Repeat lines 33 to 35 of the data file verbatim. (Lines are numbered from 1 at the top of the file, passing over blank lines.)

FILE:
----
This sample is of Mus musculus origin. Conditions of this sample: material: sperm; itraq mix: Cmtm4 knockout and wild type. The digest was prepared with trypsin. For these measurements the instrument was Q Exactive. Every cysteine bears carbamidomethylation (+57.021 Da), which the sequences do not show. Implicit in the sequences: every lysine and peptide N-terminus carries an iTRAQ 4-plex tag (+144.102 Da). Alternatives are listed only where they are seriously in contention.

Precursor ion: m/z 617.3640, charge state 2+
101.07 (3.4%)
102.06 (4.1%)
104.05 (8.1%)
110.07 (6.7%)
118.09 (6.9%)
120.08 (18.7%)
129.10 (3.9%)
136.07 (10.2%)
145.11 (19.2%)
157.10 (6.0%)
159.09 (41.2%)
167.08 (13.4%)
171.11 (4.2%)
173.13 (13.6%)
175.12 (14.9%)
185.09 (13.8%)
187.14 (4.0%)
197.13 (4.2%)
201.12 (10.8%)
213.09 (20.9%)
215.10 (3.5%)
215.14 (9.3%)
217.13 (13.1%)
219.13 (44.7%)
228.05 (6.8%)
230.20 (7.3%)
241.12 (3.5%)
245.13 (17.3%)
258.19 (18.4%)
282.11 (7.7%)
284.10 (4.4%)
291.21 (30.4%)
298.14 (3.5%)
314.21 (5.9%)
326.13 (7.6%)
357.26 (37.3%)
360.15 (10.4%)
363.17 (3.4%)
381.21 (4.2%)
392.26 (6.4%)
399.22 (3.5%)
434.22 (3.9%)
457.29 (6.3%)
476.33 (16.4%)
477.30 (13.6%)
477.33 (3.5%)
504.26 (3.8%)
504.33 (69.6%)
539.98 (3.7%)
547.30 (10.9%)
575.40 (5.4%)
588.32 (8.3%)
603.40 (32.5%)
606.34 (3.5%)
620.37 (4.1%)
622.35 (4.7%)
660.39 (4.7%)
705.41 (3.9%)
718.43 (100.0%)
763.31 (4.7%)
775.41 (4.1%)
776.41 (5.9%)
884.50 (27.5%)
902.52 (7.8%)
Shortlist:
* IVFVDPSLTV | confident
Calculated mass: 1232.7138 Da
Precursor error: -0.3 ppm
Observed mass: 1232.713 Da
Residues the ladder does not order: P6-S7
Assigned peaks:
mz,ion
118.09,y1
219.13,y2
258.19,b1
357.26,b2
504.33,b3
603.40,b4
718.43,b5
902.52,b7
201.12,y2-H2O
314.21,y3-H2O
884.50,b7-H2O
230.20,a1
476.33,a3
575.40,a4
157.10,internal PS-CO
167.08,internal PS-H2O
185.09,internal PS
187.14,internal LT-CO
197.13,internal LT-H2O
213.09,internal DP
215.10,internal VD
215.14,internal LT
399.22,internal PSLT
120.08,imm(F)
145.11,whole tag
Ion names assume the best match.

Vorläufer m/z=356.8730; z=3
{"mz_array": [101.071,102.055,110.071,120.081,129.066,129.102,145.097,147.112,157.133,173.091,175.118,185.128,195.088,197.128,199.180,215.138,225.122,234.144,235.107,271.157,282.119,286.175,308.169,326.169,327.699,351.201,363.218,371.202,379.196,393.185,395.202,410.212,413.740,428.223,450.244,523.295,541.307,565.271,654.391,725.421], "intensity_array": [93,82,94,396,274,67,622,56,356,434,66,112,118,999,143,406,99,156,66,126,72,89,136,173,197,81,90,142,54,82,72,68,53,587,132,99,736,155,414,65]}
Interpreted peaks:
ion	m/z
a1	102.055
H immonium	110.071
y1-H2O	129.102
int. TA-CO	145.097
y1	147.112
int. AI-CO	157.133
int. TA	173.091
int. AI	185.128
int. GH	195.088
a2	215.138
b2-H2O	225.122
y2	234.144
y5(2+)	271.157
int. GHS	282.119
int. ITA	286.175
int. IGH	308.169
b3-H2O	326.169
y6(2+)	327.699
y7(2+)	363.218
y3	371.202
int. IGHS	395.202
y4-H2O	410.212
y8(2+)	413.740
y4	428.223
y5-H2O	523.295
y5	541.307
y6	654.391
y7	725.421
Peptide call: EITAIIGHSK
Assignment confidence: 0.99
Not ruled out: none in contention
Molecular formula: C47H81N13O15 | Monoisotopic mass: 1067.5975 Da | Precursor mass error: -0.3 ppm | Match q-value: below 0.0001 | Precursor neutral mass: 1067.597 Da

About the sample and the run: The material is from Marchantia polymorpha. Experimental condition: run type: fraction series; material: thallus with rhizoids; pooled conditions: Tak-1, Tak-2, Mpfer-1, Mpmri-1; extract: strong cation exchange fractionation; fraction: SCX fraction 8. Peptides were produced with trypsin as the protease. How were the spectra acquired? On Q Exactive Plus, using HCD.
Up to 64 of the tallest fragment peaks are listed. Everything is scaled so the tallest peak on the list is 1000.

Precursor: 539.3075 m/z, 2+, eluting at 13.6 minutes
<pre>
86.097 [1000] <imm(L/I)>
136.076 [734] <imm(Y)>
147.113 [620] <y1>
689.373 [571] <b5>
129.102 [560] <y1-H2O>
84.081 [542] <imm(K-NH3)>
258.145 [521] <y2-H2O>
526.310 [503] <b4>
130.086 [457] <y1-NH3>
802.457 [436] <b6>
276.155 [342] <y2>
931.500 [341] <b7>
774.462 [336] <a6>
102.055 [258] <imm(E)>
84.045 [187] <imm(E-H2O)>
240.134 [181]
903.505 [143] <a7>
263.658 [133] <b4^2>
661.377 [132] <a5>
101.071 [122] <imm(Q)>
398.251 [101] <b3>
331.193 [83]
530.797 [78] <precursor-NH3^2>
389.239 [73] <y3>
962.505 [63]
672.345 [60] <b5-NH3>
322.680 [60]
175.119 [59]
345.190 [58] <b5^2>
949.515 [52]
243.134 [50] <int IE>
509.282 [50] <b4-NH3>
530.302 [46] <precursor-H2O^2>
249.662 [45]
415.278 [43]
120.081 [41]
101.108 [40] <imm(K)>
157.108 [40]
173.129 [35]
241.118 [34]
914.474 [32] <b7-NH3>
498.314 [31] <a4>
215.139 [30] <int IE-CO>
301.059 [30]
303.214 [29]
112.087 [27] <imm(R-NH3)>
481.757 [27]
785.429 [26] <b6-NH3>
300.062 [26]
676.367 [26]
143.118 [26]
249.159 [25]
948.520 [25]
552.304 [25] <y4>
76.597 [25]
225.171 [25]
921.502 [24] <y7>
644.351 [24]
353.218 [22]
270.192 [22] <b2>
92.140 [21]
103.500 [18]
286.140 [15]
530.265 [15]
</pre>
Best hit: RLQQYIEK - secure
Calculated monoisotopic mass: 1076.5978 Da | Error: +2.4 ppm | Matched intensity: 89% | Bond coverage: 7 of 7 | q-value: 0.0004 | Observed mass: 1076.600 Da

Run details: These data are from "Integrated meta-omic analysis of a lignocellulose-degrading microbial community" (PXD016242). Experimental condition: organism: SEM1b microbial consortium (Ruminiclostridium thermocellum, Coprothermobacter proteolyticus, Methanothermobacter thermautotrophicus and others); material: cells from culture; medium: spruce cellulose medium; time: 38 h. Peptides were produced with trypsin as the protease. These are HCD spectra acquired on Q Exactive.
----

284.10 (4.4%)
291.21 (30.4%)
298.14 (3.5%)